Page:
Evento: SPPC 2021

Poster Número: 046

Autores e Afiliações:

Daniela Fonseca e Silva1*, Joana Marinho-Dias1*, Sandra Almeida1, Rui Medeiros1, Luís Leite2, António Campos-Júnior2, Inês Baldaque1.

*Both authors contributed equally to this work

1 – Virology Service – Portuguese Oncology Institute of Porto FG, E.P.E.

2 – Bone Marrow Transplant Unit – Portuguese Oncology Institute of Porto FG, E.P.E.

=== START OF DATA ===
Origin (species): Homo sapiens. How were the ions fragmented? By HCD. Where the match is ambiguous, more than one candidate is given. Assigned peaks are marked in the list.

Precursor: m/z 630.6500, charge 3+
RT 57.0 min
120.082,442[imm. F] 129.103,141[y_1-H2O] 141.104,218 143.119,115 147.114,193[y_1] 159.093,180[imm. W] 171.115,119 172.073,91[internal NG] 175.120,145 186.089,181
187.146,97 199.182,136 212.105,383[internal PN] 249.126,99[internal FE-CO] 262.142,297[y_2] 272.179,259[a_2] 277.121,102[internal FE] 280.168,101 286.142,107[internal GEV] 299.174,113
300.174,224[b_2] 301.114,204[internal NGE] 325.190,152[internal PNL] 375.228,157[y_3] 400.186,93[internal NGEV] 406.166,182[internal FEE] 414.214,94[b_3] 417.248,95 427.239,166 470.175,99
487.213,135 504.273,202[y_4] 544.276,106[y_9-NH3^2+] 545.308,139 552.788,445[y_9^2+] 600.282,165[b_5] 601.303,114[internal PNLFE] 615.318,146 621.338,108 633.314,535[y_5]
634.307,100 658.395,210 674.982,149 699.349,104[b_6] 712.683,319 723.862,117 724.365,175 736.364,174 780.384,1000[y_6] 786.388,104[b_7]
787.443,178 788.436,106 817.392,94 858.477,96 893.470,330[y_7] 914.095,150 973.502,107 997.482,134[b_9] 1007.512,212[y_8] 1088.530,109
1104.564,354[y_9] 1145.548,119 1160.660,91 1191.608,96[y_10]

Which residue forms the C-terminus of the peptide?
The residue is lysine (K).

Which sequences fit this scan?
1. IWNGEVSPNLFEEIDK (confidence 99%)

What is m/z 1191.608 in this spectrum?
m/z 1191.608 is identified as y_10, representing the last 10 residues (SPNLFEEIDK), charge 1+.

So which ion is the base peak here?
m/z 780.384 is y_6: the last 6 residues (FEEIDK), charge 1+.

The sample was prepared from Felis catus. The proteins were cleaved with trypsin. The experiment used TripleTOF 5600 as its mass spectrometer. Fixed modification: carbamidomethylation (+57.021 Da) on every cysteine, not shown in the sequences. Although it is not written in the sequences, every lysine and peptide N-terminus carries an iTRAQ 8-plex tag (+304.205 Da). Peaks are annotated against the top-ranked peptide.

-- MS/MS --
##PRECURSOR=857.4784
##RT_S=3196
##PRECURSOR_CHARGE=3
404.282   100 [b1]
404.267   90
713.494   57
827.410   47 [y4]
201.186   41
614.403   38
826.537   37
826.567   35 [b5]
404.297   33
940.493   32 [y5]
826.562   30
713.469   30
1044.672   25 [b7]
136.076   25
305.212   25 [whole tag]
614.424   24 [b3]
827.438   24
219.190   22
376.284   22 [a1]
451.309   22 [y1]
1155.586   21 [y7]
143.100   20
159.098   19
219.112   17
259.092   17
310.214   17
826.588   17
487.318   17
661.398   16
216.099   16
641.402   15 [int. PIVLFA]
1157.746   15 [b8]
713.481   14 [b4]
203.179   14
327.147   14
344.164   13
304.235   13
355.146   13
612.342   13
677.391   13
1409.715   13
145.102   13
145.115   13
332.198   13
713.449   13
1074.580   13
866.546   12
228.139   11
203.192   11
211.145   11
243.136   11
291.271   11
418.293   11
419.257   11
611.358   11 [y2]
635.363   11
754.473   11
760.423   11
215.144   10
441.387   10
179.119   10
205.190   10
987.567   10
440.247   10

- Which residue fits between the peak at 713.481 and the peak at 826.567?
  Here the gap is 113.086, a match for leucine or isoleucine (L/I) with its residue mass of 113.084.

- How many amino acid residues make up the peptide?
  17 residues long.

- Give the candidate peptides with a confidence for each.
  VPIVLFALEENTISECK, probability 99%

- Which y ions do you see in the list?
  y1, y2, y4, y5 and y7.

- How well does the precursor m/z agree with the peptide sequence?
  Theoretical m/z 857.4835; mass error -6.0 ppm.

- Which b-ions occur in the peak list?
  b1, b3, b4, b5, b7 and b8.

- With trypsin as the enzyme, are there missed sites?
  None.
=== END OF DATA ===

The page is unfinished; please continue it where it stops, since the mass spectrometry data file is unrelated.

Human parvovirus B19 (B19V) infection is a common, highly contagious and usually mild disease, occurring in infancy. Parvoviruses are single-stranded, cubic DNA viruses of about 18-32 nm without an envelope. B19V infects only humans and has a selective tropism for erythroid progenitor cells of the bone marrow.  Persons infected with the virus develop lasting immunity that protects them against infection in the future. Although, common symptoms are mild, and unspecific, and may consist of fever, myalgia and rhinorrhea, parvovirus B19 infection can also cause serious illness in people with sickle-cell disease or similar types of chronic anemia, as well as in immunocompromised patients. Consequently, patients with impaired immune system and anemia should be closely monitored. We describe a case of a 26 year-old caucasian male, bearer of an acute lymphocytic leukemia diagnosed in March 2019. Patient had an allogenic stem cell transplant in 2019 from a non-related donor, under reduced intensity conditioning regimen with busulfan, cyclophosphamide and anti-thymocyte globulin. He received methotrexate and tacrolimus as graft versus host disease (GVHD) prophylaxis. After transplantation the patient persisted with low hemoglobin (ranging from 7,1 g/dL to 9,4 g/dL over a period of 6 months)  and diminished reticulocyte count (ranging from 62,9×109/L (2,3%) to 103,1×109/L (4,3%) during this period), which was compatible with a hypoproliferative anemia. Blood samples were collected for detection of B19V viremia and serology (whole blood collected in EDTA and human serum respectively) which were carried out by the Clinical Virology Laboratory. The viremia assay was performed by real-time amplification reaction (PCR) using the ELITe InGeniusTM (combining extraction and an amplification thermocycler) using Parvovirus B19 ELITe MGB® kit (qualitative and quantitative nucleic acids amplification assay) and revealed the amplification of B19V DNA higher than 2,5x107IU/mL. Serology was performed by enzyme-linked immunosorbent assay (ELISA) to detect IgG and IgM antibodies against B19V antigens. Samples were analysed by the Meditecno® Gemini, using Parvovirus B19 IgG ELISA NovaLisa® and Parvovirus B19 IgM ELISA NovaLisa® kits, considering as positive a cut-off above 11 Novatec Unit [NTU]. Results were positive for immunoglobulin G. After establishing the diagnosis of B19V reactivation, the patient was treated with intravenous immunoglobulin 400 mg/kg/day, for five days, and repeated the same treatment at least twice more. The patient is currently stable and monitored every two weeks for B19V viremia.